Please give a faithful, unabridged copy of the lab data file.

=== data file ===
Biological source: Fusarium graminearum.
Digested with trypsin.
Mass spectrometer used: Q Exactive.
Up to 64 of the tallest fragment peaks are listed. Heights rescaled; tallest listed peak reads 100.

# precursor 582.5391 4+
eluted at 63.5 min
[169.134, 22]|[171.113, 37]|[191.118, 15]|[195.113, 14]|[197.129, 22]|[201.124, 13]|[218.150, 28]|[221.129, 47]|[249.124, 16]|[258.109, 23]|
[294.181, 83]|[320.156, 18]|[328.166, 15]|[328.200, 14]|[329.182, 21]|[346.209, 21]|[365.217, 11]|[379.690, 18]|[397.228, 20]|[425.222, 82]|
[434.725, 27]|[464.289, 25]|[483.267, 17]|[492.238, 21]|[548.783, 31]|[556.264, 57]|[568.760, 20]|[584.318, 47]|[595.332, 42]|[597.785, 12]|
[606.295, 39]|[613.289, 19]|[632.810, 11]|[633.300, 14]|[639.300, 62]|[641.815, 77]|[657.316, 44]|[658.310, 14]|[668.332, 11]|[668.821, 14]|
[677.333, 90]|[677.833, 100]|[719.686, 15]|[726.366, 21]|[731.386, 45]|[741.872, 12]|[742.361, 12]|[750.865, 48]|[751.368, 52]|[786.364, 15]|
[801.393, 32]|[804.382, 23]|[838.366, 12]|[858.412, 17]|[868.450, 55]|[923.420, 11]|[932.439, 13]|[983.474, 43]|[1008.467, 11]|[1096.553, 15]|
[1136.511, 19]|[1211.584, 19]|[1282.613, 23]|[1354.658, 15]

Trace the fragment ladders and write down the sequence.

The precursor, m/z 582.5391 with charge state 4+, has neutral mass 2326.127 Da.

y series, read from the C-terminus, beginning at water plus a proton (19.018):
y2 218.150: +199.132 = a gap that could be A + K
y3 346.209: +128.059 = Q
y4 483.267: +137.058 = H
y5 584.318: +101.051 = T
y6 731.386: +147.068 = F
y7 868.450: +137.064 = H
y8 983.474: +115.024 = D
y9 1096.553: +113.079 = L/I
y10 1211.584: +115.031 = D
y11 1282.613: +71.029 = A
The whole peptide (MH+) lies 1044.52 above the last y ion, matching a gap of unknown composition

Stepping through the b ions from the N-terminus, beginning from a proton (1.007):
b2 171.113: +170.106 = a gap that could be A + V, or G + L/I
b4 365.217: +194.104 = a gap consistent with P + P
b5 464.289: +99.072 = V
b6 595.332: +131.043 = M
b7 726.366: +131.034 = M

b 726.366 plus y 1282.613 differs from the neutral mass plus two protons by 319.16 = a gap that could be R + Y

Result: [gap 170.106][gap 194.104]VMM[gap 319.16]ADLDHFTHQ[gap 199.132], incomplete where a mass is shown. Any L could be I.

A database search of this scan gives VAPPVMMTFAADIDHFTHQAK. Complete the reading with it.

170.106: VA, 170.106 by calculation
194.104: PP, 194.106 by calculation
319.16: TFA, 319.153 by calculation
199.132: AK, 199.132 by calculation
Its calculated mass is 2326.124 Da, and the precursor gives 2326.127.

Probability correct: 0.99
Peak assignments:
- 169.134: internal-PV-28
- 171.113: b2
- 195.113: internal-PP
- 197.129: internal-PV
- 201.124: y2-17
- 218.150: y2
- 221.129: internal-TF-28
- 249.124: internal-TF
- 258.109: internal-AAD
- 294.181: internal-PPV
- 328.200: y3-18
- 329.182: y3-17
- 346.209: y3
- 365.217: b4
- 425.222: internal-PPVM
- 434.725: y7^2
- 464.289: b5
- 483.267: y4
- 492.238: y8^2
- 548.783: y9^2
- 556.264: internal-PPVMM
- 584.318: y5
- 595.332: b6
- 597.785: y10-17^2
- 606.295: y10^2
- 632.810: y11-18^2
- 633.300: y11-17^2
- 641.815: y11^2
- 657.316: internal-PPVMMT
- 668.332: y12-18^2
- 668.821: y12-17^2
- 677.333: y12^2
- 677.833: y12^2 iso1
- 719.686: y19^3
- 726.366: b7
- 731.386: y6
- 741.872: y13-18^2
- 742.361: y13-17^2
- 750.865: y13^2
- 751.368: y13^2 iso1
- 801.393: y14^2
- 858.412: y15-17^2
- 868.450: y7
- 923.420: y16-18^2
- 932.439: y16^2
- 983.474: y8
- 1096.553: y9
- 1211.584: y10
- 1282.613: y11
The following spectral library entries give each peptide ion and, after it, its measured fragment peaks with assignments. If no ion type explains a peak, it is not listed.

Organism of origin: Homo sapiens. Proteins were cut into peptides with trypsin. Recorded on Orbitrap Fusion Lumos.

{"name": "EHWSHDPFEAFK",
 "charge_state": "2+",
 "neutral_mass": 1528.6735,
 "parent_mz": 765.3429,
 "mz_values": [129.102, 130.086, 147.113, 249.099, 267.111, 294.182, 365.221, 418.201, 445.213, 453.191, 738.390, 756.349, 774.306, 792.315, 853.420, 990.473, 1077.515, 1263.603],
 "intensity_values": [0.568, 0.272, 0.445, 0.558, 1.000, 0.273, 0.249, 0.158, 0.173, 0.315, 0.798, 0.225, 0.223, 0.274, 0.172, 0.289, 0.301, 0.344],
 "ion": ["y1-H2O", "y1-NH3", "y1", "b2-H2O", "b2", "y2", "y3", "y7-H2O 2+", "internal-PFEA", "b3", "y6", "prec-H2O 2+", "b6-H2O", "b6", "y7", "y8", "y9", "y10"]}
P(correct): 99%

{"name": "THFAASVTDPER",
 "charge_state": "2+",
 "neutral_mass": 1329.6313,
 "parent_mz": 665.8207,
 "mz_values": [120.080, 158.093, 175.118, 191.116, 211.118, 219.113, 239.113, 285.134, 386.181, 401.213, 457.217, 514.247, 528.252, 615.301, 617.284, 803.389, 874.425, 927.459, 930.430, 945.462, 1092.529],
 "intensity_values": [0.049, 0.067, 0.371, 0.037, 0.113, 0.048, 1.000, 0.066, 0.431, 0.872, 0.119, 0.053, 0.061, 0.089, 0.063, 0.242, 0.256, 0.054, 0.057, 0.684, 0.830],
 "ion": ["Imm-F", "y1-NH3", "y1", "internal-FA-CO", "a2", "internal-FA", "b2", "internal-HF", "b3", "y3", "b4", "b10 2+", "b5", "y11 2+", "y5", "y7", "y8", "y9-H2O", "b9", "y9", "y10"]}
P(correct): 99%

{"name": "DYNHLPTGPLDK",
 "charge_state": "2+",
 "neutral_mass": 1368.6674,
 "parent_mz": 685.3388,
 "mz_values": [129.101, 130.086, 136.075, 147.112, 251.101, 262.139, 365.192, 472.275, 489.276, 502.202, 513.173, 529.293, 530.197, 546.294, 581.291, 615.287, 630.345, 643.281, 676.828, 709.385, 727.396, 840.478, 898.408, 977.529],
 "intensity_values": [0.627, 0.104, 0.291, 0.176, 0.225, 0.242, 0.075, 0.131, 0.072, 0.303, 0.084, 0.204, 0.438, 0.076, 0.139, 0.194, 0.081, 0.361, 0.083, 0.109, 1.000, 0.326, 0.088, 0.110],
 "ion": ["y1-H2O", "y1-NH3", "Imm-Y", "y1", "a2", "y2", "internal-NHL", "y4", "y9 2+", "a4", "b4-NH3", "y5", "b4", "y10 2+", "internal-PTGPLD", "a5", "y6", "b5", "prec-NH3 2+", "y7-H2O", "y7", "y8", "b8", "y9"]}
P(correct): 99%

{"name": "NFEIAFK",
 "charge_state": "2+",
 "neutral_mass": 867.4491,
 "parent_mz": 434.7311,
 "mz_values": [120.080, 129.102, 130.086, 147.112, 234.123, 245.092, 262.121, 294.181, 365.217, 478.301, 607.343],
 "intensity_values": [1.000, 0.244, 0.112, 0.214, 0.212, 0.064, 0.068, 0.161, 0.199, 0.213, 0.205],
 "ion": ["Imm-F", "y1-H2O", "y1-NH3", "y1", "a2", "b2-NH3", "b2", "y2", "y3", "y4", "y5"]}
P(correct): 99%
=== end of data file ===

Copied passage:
Biological source: Fusarium graminearum.
Digested with trypsin.
Mass spectrometer used: Q Exactive.
Up to 64 of the tallest fragment peaks are listed. Heights rescaled; tallest listed peak reads 100.

# precursor 582.5391 4+
eluted at 63.5 min
[169.134, 22]|[171.113, 37]|[191.118, 15]|[195.113, 14]|[197.129, 22]|[201.124, 13]|[218.150, 28]|[221.129, 47]|[249.124, 16]|[258.109, 23]|
[294.181, 83]|[320.156, 18]|[328.166, 15]|[328.200, 14]|[329.182, 21]|[346.209, 21]|[365.217, 11]|[379.690, 18]|[397.228, 20]|[425.222, 82]|
[434.725, 27]|[464.289, 25]|[483.267, 17]|[492.238, 21]|[548.783, 31]|[556.264, 57]|[568.760, 20]|[584.318, 47]|[595.332, 42]|[597.785, 12]|
[606.295, 39]|[613.289, 19]|[632.810, 11]|[633.300, 14]|[639.300, 62]|[641.815, 77]|[657.316, 44]|[658.310, 14]|[668.332, 11]|[668.821, 14]|
[677.333, 90]|[677.833, 100]|[719.686, 15]|[726.366, 21]|[731.386, 45]|[741.872, 12]|[742.361, 12]|[750.865, 48]|[751.368, 52]|[786.364, 15]|
[801.393, 32]|[804.382, 23]|[838.366, 12]|[858.412, 17]|[868.450, 55]|[923.420, 11]|[932.439, 13]|[983.474, 43]|[1008.467, 11]|[1096.553, 15]|
[1136.511, 19]|[1211.584, 19]|[1282.613, 23]|[1354.658, 15]

Trace the fragment ladders and write down the sequence.

The precursor, m/z 582.5391 with charge state 4+, has neutral mass 2326.127 Da.

y series, read from the C-terminus, beginning at water plus a proton (19.018):
y2 218.150: +199.132 = a gap that could be A + K
y3 346.209: +128.059 = Q
y4 483.267: +137.058 = H
y5 584.318: +101.051 = T
y6 731.386: +147.068 = F
y7 868.450: +137.064 = H
y8 983.474: +115.024 = D
y9 1096.553: +113.079 = L/I
y10 1211.584: +115.031 = D
y11 1282.613: +71.029 = A
The whole peptide (MH+) lies 1044.52 above the last y ion, matching a gap of unknown composition

Stepping through the b ions from the N-terminus, beginning from a proton (1.007):
b2 171.113: +170.106 = a gap that could be A + V, or G + L/I
b4 365.217: +194.104 = a gap consistent with P + P
b5 464.289: +99.072 = V
b6 595.332: +131.043 = M
b7 726.366: +131.034 = M

b 726.366 plus y 1282.613 differs from the neutral mass plus two protons by 319.16 = a gap that could be R + Y

Result: [gap 170.106][gap 194.104]VMM[gap 319.16]ADLDHFTHQ[gap 199.132], incomplete where a mass is shown. Any L could be I.

A database search of this scan gives VAPPVMMTFAADIDHFTHQAK. Complete the reading with it.

170.106: VA, 170.106 by calculation
194.104: PP, 194.106 by calculation
319.16: TFA, 319.153 by calculation
199.132: AK, 199.132 by calculation
Its calculated mass is 2326.124 Da, and the precursor gives 2326.127.

Probability correct: 0.99
Peak assignments:
- 169.134: internal-PV-28
- 171.113: b2
- 195.113: internal-PP
- 197.129: internal-PV
- 201.124: y2-17
- 218.150: y2
- 221.129: internal-TF-28
- 249.124: internal-TF
- 258.109: internal-AAD
- 294.181: internal-PPV
- 328.200: y3-18
- 329.182: y3-17
- 346.209: y3
- 365.217: b4
- 425.222: internal-PPVM
- 434.725: y7^2
- 464.289: b5
- 483.267: y4
- 492.238: y8^2
- 548.783: y9^2
- 556.264: internal-PPVMM
- 584.318: y5
- 595.332: b6
- 597.785: y10-17^2
- 606.295: y10^2
- 632.810: y11-18^2
- 633.300: y11-17^2
- 641.815: y11^2
- 657.316: internal-PPVMMT
- 668.332: y12-18^2
- 668.821: y12-17^2
- 677.333: y12^2
- 677.833: y12^2 iso1
- 719.686: y19^3
- 726.366: b7
- 731.386: y6
- 741.872: y13-18^2
- 742.361: y13-17^2
- 750.865: y13^2
- 751.368: y13^2 iso1
- 801.393: y14^2
- 858.412: y15-17^2
- 868.450: y7
- 923.420: y16-18^2
- 932.439: y16^2
- 983.474: y8
- 1096.553: y9
- 1211.584: y10
- 1282.613: y11
The following spectral library entries give each peptide ion and, after it, its measured fragment peaks with assignments. If no ion type explains a peak, it is not listed.

Organism of origin: Homo sapiens. Proteins were cut into peptides with trypsin. Recorded on Orbitrap Fusion Lumos.

{"name": "EHWSHDPFEAFK",
 "charge_state": "2+",
 "neutral_mass": 1528.6735,
 "parent_mz": 765.3429,
 "mz_values": [129.102, 130.086, 147.113, 249.099, 267.111, 294.182, 365.221, 418.201, 445.213, 453.191, 738.390, 756.349, 774.306, 792.315, 853.420, 990.473, 1077.515, 1263.603],
 "intensity_values": [0.568, 0.272, 0.445, 0.558, 1.000, 0.273, 0.249, 0.158, 0.173, 0.315, 0.798, 0.225, 0.223, 0.274, 0.172, 0.289, 0.301, 0.344],
 "ion": ["y1-H2O", "y1-NH3", "y1", "b2-H2O", "b2", "y2", "y3", "y7-H2O 2+", "internal-PFEA", "b3", "y6", "prec-H2O 2+", "b6-H2O", "b6", "y7", "y8", "y9", "y10"]}
P(correct): 99%

{"name": "THFAASVTDPER",
 "charge_state": "2+",
 "neutral_mass": 1329.6313,
 "parent_mz": 665.8207,
 "mz_values": [120.080, 158.093, 175.118, 191.116, 211.118, 219.113, 239.113, 285.134, 386.181, 401.213, 457.217, 514.247, 528.252, 615.301, 617.284, 803.389, 874.425, 927.459, 930.430, 945.462, 1092.529],
 "intensity_values": [0.049, 0.067, 0.371, 0.037, 0.113, 0.048, 1.000, 0.066, 0.431, 0.872, 0.119, 0.053, 0.061, 0.089, 0.063, 0.242, 0.256, 0.054, 0.057, 0.684, 0.830],
 "ion": ["Imm-F", "y1-NH3", "y1", "internal-FA-CO", "a2", "internal-FA", "b2", "internal-HF", "b3", "y3", "b4", "b10 2+", "b5", "y11 2+", "y5", "y7", "y8", "y9-H2O", "b9", "y9", "y10"]}
P(correct): 99%

{"name": "DYNHLPTGPLDK",
 "charge_state": "2+",
 "neutral_mass": 1368.6674,
 "parent_mz": 685.3388,
 "mz_values": [129.101, 130.086, 136.075, 147.112, 251.101, 262.139, 365.192, 472.275, 489.276, 502.202, 513.173, 529.293, 530.197, 546.294, 581.291, 615.287, 630.345, 643.281, 676.828, 709.385, 727.396, 840.478, 898.408, 977.529],
 "intensity_values": [0.627, 0.104, 0.291, 0.176, 0.225, 0.242, 0.075, 0.131, 0.072, 0.303, 0.084, 0.204, 0.438, 0.076, 0.139, 0.194, 0.081, 0.361, 0.083, 0.109, 1.000, 0.326, 0.088, 0.110],
 "ion": ["y1-H2O", "y1-NH3", "Imm-Y", "y1", "a2", "y2", "internal-NHL", "y4", "y9 2+", "a4", "b4-NH3", "y5", "b4", "y10 2+", "internal-PTGPLD", "a5", "y6", "b5", "prec-NH3 2+", "y7-H2O", "y7", "y8", "b8", "y9"]}
P(correct): 99%

{"name": "NFEIAFK",
 "charge_state": "2+",
 "neutral_mass": 867.4491,
 "parent_mz": 434.7311,
 "mz_values": [120.080, 129.102, 130.086, 147.112, 234.123, 245.092, 262.121, 294.181, 365.217, 478.301, 607.343],
 "intensity_values": [1.000, 0.244, 0.112, 0.214, 0.212, 0.064, 0.068, 0.161, 0.199, 0.213, 0.205],
 "ion": ["Imm-F", "y1-H2O", "y1-NH3", "y1", "a2", "b2-NH3", "b2", "y2", "y3", "y4", "y5"]}
P(correct): 99%